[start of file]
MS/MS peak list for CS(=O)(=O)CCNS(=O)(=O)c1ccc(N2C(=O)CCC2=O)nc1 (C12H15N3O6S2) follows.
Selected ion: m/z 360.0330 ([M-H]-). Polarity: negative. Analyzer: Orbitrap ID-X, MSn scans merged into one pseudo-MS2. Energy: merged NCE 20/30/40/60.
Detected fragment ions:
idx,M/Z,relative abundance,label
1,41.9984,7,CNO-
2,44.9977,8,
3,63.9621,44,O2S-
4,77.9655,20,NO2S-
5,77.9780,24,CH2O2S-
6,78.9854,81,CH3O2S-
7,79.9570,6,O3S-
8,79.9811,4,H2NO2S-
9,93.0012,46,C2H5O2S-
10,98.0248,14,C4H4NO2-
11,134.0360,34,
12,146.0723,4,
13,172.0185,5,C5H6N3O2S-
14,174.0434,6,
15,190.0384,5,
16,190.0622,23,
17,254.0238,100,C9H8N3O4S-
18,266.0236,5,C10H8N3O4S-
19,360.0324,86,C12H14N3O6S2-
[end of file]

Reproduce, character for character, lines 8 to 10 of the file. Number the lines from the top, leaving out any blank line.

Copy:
4,77.9655,20,NO2S-
5,77.9780,24,CH2O2S-
6,78.9854,81,CH3O2S-